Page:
I think I will spend more time on Ebay next week, and less time on the road. I think the better deals will be there, and it is a lot easier on me. I will be adding some additional Trixie Beldens and Three Investigators later this week to my Bonanzle booth. I suspect that there will be little movement over the next few weeks due to the holidays, and hope that the New Year provides more "finds" like my first weekend adventure.


  1. I can say that the most satisfying finds are the ones found in person in a store, but those are few and far between for me nowadays. Admittedly, I seldom go to antique shops anymore. Back in the early to mid-1990s, antique shops were where I found my books.

    Now, I find that the inventory rarely changes, and they have few books except for ones that are not even children's books. The bookstores tend to price any children's books way too high. Another problem I have had for around eight years is that my collection has reached an advanced state, so it is very hard to find something that I need in a store.

    I really just have one event per year in which I buy books in person. That is the Friends of the Library booksale, which takes place at the OKC fairgrounds in late February. I always get a lot of books there. You can see some photos of what I got this year in my Facebook account.

    Three months and counting! It is really the highpoint of my book collecting year. Library booksales are worth checking if you have any large ones in your area. My sale is one of the largest library sales in the U.S. with around 500,000 books each year.

    Aside from the library booksale, eBay is still the best place for me to find books, especially cheap ones. With careful searching, lots of bargains can be found.

  2. Before the Internet and eBay, the best way to get books was by advertising in local newspapers and national antique publications. I amassed thousands of books that way.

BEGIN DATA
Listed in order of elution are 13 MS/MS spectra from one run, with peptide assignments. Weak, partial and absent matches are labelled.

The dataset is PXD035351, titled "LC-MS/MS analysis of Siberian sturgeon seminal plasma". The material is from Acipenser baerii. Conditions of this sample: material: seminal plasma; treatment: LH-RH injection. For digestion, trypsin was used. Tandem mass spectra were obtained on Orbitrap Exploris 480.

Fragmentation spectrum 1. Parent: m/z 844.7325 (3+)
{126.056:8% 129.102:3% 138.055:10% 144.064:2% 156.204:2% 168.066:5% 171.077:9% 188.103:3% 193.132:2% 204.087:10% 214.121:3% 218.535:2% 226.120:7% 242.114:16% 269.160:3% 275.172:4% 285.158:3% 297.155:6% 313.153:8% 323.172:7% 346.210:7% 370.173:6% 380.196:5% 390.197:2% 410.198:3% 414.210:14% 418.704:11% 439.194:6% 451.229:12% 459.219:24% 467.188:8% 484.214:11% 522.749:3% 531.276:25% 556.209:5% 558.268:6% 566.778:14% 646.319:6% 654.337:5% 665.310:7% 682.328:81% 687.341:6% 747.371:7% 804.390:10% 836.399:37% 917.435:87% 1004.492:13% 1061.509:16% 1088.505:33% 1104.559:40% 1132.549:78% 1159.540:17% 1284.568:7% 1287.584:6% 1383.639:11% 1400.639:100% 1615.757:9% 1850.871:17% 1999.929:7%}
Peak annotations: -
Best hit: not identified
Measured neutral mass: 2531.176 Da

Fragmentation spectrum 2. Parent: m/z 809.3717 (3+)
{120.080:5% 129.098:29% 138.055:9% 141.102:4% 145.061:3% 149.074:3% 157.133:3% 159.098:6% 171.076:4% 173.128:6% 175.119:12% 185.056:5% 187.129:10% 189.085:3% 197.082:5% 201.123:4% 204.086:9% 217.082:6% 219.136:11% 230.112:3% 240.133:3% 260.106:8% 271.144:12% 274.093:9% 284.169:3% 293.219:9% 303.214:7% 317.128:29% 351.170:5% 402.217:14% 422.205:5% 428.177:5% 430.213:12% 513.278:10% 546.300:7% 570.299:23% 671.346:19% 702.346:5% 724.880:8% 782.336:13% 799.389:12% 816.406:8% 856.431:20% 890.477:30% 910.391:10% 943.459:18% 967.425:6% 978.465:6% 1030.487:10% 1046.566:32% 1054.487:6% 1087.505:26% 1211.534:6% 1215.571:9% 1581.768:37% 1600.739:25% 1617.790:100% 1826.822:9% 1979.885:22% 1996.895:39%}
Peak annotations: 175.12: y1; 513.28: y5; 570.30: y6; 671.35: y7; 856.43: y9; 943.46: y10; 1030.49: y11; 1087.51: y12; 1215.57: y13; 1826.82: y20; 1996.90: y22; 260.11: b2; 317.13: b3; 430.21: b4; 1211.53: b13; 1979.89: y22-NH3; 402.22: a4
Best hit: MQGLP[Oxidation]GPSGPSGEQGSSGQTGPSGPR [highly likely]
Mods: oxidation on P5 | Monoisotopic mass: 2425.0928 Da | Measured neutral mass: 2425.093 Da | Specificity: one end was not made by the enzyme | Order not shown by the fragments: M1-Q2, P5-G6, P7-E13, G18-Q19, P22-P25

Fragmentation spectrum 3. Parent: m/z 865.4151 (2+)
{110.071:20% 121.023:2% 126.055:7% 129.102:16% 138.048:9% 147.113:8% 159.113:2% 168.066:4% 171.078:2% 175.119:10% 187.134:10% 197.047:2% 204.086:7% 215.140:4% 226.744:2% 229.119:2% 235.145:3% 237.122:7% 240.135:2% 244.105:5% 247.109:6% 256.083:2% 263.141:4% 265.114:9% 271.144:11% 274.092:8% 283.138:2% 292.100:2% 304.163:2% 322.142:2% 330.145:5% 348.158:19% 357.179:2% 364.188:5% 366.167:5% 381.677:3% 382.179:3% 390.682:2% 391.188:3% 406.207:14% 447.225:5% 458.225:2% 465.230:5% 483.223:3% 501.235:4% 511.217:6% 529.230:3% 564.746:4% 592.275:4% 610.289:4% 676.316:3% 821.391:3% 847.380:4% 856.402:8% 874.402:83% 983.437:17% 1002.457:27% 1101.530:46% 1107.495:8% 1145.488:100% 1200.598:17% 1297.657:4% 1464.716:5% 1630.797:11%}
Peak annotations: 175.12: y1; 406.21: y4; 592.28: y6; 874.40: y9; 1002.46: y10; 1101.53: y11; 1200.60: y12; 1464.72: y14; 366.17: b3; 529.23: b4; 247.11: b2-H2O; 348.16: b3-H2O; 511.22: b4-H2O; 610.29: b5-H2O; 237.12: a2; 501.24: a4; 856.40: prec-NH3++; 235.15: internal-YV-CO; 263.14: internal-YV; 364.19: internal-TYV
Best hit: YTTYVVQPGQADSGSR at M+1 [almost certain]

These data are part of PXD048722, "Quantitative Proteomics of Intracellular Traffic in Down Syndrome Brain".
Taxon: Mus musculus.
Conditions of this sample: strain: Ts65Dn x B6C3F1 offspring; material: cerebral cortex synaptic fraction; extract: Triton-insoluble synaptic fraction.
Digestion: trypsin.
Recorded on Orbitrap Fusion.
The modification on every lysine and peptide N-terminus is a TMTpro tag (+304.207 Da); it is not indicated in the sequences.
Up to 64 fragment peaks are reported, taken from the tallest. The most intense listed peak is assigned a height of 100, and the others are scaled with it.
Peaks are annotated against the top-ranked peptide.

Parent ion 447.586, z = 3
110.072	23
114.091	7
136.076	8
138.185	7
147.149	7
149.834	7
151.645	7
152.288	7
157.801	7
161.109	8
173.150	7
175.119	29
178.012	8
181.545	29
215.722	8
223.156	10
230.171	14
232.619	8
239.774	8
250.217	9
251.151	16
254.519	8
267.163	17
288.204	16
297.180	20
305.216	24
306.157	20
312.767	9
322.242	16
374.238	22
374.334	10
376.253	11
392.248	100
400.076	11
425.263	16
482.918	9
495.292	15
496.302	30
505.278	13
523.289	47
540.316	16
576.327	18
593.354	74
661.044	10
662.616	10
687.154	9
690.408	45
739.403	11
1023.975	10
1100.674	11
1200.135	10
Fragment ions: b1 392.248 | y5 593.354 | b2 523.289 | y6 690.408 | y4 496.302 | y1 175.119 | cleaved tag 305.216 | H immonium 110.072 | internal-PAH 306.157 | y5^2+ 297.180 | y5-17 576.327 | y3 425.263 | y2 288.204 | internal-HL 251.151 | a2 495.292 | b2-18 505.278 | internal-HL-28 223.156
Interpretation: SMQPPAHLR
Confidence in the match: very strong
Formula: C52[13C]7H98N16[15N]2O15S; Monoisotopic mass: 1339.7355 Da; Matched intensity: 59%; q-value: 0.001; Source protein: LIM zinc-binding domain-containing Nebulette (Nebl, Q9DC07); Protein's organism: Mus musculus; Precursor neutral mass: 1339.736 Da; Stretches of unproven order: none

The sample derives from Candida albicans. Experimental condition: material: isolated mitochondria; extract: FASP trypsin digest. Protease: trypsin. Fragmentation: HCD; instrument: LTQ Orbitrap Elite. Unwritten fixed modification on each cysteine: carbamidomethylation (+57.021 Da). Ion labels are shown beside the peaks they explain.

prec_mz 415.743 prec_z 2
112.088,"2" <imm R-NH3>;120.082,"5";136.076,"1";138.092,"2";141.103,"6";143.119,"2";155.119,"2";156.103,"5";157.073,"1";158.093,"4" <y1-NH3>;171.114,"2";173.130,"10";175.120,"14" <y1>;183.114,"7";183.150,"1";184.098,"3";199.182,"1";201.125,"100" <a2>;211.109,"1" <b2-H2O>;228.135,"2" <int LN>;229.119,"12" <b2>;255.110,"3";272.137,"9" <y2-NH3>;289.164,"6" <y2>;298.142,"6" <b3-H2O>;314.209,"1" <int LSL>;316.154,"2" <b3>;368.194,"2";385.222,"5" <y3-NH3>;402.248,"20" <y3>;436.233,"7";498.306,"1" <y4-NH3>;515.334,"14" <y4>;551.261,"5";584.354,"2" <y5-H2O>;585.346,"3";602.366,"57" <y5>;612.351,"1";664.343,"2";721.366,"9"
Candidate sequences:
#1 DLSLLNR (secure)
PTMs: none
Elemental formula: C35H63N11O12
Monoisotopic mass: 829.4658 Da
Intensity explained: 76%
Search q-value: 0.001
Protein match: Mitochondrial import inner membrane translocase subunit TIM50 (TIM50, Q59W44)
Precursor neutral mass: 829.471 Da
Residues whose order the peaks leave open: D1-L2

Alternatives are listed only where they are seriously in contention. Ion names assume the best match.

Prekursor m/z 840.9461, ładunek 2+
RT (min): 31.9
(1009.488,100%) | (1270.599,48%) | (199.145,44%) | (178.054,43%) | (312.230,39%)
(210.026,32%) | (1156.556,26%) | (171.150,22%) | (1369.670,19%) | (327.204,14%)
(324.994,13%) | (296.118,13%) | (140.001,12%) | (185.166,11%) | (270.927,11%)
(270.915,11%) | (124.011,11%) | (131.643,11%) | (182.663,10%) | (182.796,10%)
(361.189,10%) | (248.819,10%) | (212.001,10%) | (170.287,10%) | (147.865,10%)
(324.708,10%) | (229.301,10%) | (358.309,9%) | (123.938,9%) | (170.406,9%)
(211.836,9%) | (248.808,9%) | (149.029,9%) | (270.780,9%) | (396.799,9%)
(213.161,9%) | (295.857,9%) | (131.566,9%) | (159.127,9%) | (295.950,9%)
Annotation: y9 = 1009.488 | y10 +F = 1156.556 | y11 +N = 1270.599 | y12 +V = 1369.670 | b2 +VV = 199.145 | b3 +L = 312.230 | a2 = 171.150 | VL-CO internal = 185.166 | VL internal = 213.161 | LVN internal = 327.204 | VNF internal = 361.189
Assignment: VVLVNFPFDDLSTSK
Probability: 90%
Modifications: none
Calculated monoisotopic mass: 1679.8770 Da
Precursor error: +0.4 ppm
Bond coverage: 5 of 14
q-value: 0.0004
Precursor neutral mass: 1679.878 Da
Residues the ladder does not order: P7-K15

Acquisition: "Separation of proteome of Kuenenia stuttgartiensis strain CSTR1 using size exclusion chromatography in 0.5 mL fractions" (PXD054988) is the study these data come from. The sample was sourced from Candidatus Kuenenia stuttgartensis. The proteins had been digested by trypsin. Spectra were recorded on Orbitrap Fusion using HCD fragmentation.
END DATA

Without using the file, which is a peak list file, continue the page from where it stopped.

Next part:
Locally, I would drive all over northern Ohio to people's houses and buy vast collections of amazingly good stuff that was stowed away in attics.These collections were of hundreds of books, all series, and mostly in great shape.

    Nationally, I would also buy huge collection by mail. People would mail me collections of hundreds of books, sometimes arriving in many boxes, and I'd pay after seeing them, or in advance, depending on what we had agreed to. These books would come from all over the country.

    After eBay got going, this got harder to do because everybody who had a computer and books in the attic became a dealer. Also, I started having health problems which limited my traveling around. eBay did change 'everything' by making hard-to-get items easily accessible to everybody.

    There probably still are big collections in homes in your areas. I still get calls from ads placed years ago, and still buy some books that way. Advertise in your local newspapers for 'vintage Nancy Drew, Hardy Boys, and similar kids books' and you may still get a lot of calls and some good buys.

    Of course, the best days were in the 1970s when I traveled a lot in the USA and Canada and there were series books galore everywhere for 50 cents or $1 a copy. I always owned trucks and would fill the beds up under the tonneau covers with purchases while on the road. It was especially fun in Canada where they had editions not seen here and some of them still not generally known about,

    The thirty-year cycle of collections being bought then gotten rid of because of aging and death is about to begin repeating itself again, so I think a lot of books will be available for those willing to go after them.

    It is definitely a 'hunt', and the really good bookhunter will surely be successful.